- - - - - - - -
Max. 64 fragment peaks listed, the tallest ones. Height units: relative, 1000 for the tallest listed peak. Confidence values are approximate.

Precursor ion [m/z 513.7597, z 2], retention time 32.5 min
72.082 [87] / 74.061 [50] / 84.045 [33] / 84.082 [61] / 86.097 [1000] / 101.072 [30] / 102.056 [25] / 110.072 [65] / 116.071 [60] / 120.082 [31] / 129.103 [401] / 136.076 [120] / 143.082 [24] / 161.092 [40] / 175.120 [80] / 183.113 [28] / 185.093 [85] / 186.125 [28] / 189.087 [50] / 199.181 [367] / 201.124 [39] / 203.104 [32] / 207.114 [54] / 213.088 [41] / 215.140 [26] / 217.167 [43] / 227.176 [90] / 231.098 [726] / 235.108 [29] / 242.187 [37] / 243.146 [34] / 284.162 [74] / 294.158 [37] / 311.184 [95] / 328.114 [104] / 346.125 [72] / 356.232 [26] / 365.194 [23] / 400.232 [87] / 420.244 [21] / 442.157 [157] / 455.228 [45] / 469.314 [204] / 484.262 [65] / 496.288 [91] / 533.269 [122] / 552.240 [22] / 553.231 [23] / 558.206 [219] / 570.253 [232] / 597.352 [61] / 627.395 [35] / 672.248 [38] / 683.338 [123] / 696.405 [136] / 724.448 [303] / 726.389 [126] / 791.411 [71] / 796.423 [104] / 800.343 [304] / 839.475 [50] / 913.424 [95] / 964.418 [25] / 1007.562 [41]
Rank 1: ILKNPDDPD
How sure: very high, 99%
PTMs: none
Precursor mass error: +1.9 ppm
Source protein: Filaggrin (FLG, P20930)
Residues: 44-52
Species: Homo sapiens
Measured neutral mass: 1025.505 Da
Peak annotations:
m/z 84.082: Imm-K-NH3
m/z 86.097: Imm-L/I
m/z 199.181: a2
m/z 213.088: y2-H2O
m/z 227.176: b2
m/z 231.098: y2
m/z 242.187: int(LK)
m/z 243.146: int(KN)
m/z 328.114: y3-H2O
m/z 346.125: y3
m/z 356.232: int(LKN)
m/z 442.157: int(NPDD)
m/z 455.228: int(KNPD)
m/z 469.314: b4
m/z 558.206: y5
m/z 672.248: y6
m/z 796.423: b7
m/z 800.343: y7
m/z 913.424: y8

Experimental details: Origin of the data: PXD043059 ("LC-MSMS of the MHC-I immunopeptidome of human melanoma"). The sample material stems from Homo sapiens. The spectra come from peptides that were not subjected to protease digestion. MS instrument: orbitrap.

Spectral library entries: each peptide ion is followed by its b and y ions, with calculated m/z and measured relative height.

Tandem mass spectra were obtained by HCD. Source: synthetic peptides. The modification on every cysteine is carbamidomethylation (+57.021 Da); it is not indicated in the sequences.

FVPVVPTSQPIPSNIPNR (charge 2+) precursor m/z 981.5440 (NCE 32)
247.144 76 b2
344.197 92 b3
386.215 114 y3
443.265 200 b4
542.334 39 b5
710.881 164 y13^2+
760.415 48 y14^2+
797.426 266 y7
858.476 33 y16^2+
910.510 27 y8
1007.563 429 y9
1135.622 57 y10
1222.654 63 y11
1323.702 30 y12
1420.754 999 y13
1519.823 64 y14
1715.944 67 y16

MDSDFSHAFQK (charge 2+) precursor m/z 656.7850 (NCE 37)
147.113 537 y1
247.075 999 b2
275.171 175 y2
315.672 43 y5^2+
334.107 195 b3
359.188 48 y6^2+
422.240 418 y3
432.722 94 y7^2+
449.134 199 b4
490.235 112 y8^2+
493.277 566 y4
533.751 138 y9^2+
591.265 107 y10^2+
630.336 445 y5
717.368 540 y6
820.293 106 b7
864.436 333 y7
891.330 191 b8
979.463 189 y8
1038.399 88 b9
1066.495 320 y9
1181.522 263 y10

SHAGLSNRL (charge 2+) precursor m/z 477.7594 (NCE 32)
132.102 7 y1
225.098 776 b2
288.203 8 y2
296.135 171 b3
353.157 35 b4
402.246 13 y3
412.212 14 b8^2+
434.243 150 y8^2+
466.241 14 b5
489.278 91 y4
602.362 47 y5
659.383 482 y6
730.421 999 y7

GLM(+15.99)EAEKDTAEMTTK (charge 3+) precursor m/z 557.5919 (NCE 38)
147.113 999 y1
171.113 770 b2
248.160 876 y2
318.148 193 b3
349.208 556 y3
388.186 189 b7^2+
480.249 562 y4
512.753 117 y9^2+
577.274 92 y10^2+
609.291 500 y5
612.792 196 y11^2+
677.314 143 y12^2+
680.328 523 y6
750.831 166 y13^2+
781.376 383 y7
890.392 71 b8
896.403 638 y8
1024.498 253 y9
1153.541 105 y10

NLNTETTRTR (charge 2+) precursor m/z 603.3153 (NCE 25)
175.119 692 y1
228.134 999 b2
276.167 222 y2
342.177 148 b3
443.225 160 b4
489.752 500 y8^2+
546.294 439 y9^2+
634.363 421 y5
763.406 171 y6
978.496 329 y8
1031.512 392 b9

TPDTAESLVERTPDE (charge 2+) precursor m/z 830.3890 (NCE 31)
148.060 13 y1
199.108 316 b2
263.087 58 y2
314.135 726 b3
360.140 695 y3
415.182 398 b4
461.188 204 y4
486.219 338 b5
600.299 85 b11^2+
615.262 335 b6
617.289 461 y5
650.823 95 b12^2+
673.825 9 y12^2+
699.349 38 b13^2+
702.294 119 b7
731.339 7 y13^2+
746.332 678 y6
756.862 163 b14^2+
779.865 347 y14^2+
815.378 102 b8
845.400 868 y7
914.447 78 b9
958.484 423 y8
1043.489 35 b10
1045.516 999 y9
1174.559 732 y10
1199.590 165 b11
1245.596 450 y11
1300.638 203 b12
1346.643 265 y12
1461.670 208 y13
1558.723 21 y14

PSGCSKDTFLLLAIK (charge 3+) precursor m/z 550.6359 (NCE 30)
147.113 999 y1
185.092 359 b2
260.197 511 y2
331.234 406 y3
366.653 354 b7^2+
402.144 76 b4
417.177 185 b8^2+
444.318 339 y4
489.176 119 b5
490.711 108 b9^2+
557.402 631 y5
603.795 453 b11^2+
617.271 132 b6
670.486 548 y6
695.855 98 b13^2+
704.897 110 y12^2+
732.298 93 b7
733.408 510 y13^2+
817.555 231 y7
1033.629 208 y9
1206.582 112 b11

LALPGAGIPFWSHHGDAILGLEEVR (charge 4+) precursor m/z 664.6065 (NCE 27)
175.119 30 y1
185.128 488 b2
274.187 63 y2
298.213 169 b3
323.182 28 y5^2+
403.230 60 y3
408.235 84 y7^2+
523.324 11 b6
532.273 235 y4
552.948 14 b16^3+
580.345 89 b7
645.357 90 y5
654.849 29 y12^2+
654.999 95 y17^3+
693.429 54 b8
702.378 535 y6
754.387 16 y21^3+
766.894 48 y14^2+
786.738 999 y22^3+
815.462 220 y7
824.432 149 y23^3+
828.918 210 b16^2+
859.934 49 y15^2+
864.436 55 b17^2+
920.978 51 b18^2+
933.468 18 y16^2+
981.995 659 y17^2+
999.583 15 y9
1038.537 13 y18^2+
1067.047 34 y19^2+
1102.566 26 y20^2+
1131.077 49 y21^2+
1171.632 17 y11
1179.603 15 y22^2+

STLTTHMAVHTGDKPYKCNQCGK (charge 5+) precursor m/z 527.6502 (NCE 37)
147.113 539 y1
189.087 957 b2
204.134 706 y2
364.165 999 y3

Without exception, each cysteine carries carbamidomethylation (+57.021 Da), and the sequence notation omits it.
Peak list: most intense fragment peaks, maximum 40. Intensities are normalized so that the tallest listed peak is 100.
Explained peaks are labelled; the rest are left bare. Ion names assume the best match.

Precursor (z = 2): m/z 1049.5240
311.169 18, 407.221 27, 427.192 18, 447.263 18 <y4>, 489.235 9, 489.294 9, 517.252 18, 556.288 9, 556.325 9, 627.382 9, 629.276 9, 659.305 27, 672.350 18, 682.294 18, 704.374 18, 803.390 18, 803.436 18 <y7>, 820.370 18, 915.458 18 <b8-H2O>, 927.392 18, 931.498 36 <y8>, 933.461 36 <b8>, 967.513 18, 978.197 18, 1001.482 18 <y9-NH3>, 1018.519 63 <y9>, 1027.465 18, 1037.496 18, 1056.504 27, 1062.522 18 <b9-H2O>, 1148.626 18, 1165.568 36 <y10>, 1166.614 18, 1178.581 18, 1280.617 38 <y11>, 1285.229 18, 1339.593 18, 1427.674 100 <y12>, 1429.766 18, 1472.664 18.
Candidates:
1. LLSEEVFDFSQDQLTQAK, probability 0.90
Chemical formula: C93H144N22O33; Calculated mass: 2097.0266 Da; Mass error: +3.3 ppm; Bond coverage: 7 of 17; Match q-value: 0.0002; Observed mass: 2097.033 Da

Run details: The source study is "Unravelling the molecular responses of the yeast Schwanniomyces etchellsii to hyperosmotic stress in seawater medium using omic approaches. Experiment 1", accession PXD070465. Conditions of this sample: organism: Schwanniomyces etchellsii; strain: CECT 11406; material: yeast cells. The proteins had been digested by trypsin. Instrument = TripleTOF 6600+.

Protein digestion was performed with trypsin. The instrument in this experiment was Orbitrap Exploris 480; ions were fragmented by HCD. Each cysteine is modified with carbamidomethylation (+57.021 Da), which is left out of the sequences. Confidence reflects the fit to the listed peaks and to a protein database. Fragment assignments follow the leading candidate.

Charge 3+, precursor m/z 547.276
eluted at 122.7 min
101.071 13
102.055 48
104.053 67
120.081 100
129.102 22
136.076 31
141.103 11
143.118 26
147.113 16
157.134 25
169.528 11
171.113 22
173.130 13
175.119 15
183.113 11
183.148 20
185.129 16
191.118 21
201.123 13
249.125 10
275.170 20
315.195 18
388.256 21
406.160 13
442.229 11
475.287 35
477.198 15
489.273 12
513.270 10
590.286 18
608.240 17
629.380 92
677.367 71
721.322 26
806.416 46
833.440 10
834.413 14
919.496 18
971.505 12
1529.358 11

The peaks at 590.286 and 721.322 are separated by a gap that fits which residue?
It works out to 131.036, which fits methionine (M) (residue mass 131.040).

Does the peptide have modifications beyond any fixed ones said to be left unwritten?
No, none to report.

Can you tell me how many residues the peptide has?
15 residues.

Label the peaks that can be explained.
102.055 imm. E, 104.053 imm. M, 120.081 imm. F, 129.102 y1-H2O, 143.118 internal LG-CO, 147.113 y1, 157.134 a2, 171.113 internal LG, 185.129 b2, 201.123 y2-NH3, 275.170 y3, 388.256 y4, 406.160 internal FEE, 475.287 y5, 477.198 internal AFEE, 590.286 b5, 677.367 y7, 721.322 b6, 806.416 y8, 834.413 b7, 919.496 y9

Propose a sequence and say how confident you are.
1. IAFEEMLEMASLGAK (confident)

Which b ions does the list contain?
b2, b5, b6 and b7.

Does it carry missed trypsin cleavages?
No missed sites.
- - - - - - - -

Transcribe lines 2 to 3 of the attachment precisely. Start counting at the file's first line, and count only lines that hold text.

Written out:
Precursor ion [m/z 513.7597, z 2], retention time 32.5 min
72.082 [87] / 74.061 [50] / 84.045 [33] / 84.082 [61] / 86.097 [1000] / 101.072 [30] / 102.056 [25] / 110.072 [65] / 116.071 [60] / 120.082 [31] / 129.103 [401] / 136.076 [120] / 143.082 [24] / 161.092 [40] / 175.120 [80] / 183.113 [28] / 185.093 [85] / 186.125 [28] / 189.087 [50] / 199.181 [367] / 201.124 [39] / 203.104 [32] / 207.114 [54] / 213.088 [41] / 215.140 [26] / 217.167 [43] / 227.176 [90] / 231.098 [726] / 235.108 [29] / 242.187 [37] / 243.146 [34] / 284.162 [74] / 294.158 [37] / 311.184 [95] / 328.114 [104] / 346.125 [72] / 356.232 [26] / 365.194 [23] / 400.232 [87] / 420.244 [21] / 442.157 [157] / 455.228 [45] / 469.314 [204] / 484.262 [65] / 496.288 [91] / 533.269 [122] / 552.240 [22] / 553.231 [23] / 558.206 [219] / 570.253 [232] / 597.352 [61] / 627.395 [35] / 672.248 [38] / 683.338 [123] / 696.405 [136] / 724.448 [303] / 726.389 [126] / 791.411 [71] / 796.423 [104] / 800.343 [304] / 839.475 [50] / 913.424 [95] / 964.418 [25] / 1007.562 [41]